There I sit, working at relaxation. It is overcast and just about twilight. A quick glance out the window, and I see a very fast flying creature.

When I was younger, I never really noticed birds much. Now that I live where I do, we are greatly entertained by all kinds of birds.

Last week a juvenile bald eagle was sitting on my lawn, looking over the water for a meal.

Anyway, the thing flying in the diminishing daylight looked more like a bat than a bird. In fact, that is exactly what it was.

You don’t always get to see bats doing their thing — eating insects.

They don’t fly in any kind of straight path, as they dart and weave around having supper. I like that.

I had a Mosquito Magnet for a couple years. It did a nice job of clearing the area of black flies and mosquitoes for about a year and a half. I did not mind feeding it propane to accomplish this fine job, but after that first year or so, it started to not work as well. I performed all the cleaning and maintenance rituals and still found it to be failing. At that point, you are supposed to send it back to the factory for rebuilding at no small cost.

I abandoned that insect control scheme and have been paying for that decision in blood ever since.

So, I like to see the bats out there. They don’t need propane.

In our previous house, we found we were not alone. In addition to four kids, there were bats in the attic and the walls. We could hear them climbing up and down the balloon framing that first winter. It was very weird.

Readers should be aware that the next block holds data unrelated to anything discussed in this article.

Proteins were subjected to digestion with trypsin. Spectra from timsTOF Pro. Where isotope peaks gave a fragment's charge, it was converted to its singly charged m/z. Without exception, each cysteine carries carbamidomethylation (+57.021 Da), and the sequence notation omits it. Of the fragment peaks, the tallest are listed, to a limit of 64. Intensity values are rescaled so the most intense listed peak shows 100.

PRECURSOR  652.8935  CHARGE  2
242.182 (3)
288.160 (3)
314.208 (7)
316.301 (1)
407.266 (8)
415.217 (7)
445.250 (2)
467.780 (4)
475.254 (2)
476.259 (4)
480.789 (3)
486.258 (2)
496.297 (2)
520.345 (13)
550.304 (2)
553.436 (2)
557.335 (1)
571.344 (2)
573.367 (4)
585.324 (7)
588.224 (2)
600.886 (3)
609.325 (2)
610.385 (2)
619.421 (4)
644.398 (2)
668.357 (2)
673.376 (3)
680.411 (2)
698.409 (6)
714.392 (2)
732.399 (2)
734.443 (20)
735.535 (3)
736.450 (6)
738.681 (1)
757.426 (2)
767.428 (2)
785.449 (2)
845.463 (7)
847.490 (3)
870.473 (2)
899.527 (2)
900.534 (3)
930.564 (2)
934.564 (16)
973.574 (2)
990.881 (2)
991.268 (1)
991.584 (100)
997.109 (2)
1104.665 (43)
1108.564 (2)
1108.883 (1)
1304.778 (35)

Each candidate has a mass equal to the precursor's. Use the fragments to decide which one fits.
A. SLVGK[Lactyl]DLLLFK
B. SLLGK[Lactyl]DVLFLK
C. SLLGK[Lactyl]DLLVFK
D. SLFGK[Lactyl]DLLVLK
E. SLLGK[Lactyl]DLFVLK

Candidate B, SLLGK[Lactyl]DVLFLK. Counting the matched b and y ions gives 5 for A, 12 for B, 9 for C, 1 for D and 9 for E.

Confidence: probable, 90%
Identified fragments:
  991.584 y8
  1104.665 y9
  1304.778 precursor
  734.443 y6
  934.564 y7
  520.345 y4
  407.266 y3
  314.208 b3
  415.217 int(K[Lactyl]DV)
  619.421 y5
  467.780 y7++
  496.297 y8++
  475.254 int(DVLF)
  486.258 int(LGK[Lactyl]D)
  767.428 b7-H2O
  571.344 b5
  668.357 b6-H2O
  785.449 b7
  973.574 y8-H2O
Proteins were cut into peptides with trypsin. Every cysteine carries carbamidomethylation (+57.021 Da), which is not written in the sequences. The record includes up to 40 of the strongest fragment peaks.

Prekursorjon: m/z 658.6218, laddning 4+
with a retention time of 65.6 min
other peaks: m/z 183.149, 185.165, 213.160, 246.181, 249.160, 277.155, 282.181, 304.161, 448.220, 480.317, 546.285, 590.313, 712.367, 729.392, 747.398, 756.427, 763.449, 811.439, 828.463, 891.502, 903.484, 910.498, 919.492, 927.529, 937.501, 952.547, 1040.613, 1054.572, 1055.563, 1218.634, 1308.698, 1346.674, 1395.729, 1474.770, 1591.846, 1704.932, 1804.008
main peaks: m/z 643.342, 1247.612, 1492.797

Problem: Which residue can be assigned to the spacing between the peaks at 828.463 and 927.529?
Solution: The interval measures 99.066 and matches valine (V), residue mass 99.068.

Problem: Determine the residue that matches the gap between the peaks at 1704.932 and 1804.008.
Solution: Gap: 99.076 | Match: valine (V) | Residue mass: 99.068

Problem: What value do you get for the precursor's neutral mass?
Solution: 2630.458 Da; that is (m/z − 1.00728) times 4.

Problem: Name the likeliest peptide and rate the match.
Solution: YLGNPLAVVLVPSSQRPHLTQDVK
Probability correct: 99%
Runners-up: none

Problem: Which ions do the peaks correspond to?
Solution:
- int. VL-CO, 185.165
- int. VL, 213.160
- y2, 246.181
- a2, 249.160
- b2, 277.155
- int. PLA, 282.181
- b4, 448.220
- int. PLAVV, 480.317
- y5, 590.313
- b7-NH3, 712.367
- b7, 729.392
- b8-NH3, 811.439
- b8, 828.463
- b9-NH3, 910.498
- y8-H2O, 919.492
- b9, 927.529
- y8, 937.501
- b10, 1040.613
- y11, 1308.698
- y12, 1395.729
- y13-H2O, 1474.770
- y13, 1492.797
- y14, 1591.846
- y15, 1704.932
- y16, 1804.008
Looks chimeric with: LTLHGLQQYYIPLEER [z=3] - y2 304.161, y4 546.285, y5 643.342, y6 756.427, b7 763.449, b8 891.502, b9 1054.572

Things got weirder when they started showing up while I was practicing being a couch potato. (It takes a long time to perfect one’s technique.)

I would be sitting in our den and all of a sudden a bat would be flying around me.

This would trigger the Bat Control Protocol.

I would yell upstairs to my wife and kids to lock themselves in their rooms while I proceeded to catch and release the bat.

Hilarity would ensue as I chased the bat with a 1-foot-square piece of foam insulation and a 5-gallon bucket. I would get the bat in the bucket and release it outside the house. What a great feeling! I saved that bat, got it outside where it belonged without harming it and felt like I had done wonderful things. That was until someone pointed out that the bat just went back into the attic and could eventually find its way back into the house — which it did, regularly.

After talking to our regional pest expert, Jim Dill from the University of Maine Cooperative Extension Pest Management Office, I started working diligently to seal up my old house. It took about four years to seal all the holes.

The interesting thing is that anywhere a bat can enter the house is probably the same place where energy can leak out of a house.

The good news is that the house was made bat-free. And the better news, after seeing the little darlings out there eating bugs, is that they are not living with us in this house. They are probably living in my storage shed, which is over 100 feet from my house.

That seems a reasonable distance that allows me to appreciate them without having to try to escort them out of the kitchen in the middle of the night.

Questions for Tom Gocze should be mailed to The Home Page, Bangor Daily News, P.O. Box 1329, Bangor 04402-1329.